2018: The Year of Willie O’Ree

In November 2017 the hockey world welcomed Mark Recchi, Paul Kariya, Teemu Selanne, Danielle Goyette, Clare Drake, Jeremy Jacobs and Dave Andreychuk into the Hockey Hall of Fame. There was plenty of pomp and circumstance, moving speeches, memories and laughs for all inducted. The 2017 Hall of Fame class had a tremendous impact on the game but as we look forward to a new induction class in 2018 I hope that the Hall of Fame voting class looks at a name long overdue for induction in the form of Willie Eldon O’Ree.
The first black man to step foot onto the ice of an NHL game with the Boston Bruins in 1958 is long deserving of the induction and while his playing career at the highest level of hockey may have been brief, his impact on the game goes beyond the NHL.

O’Ree has helped thousands of kids get involved into the game of hockey

Let’s be quite blunt. If you’re not well off and white, hockey is a tough sport to get into for a variety of reasons, one of them being cost. As the NHL’s Director of Youth Development (at 82 he’s still going strong in this role) since 1998 he’s been able to bring over 40,000 youth many of them being minority children into hockey all across North America while being the true personification of the fact that hockey is for everyone.
40,000 kids into hockey thanks to Willie O’Ree from places like Brooklyn and urban parts of Washington, DC and Philadelphia, now that’s making a difference in growing the game. Some of these kids have gone onto playing the game at elite levels some just recreationally but, they all got their start thanks to Willie’s help.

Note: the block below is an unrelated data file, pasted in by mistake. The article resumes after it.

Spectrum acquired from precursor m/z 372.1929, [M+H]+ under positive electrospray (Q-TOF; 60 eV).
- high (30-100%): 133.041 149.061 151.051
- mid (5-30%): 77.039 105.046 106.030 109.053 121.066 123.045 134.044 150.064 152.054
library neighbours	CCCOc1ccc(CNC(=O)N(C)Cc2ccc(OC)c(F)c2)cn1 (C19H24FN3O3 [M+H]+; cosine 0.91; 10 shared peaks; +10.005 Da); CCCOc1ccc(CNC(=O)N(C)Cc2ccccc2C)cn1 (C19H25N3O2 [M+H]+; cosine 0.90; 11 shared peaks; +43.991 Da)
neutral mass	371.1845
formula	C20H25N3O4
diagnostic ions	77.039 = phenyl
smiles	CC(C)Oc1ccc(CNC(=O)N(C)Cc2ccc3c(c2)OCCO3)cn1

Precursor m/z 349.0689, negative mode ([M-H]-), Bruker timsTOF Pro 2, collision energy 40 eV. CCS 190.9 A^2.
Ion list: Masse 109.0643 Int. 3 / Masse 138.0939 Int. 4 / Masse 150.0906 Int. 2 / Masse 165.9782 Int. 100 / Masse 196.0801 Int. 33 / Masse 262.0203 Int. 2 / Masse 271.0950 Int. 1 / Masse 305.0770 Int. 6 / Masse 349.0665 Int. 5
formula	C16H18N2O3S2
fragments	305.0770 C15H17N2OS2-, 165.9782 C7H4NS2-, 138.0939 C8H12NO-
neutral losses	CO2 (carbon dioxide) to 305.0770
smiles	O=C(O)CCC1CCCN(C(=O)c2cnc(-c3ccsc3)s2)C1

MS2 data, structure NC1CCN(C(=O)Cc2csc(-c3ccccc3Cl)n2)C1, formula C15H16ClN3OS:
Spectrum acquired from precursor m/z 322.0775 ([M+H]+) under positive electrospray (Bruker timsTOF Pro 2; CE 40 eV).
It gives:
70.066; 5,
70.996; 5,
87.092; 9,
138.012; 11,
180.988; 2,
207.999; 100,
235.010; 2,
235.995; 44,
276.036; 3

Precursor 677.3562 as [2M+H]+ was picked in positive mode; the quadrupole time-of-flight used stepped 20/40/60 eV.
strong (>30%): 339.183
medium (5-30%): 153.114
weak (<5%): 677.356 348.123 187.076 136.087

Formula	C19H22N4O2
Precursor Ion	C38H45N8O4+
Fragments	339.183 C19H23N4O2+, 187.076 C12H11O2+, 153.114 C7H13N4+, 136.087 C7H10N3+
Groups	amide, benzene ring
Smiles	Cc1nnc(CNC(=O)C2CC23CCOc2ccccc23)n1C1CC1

His playing career spanned over 20 years with thousands of points and games played to go with it 

This is a hall of fame meant to honour all hockey and someone with over 1000 points, 1000 professional games played, the 1969 Western Hockey League scoring title and in a 20+ year career of professional hockey he deserves his due. O’Ree was an icon of the original San Diego Gulls and Los Angeles Blades of the Western Hockey League in the 1960s and 1970s and in 2015 the modern day AHL San Diego Gulls would honour him with a special Willie O’Ree night. 
In my opinion legends of the AHL and other pro leagues in North America deserved to be recognized in the hall.

The  Hockey Hall of Fame Is Literally The Last Stop Of Honour

This may not be a sole reason to put a man into Hockey’s Mecca but look at where else he’s been honoured.
  • Inducted into New Brunswick Sports Hall of Fame-1984
  • Lester Patrick Trophy recipient-2003 (given for outstanding service to hockey in the US)
  • Order of New Brunswick-2005
  • Order of Canada-2008
  • Brietbard Hall of Fame-2008
Someone honoured this many times over across more than one country for his accomplishments in hockey you’d think would have received his due literally decades ago at the HHOF, right?
Every other sports league in the Big Four has inducted their first black player into their hall of fame and his impact on the game is iconic. The Hockey Hall of Fame only has a display tucked away in the corner of the hall to honour players of colour. In my opinion this an embarrassingly small way of saying thanks to breaking barriers to not only O’Ree but other minority icons such as Fred Saskamoose, Larry Kwong, Herb Carnegie, and Art Dorrington.
In 2018 this is a plea to the Hockey Hall of Fame Selection Committee, yes have your meetings and discuss who should be apart of next year’s class but, include the native of Fredericton, New Brunswick if not as a player then as a builder. Players past and present from Grant Fuhr, PK Subban and Wayne Simmonds, give thanks to what he was able to accomplish in his career to pave the way for the future of black hockey players.
 If Hockey is for everyone, then next November we should all be standing up and clapping for the induction of the fourth person of colour at 30 Yonge Street in Downtown Toronto 60 years after he changed the sport forever.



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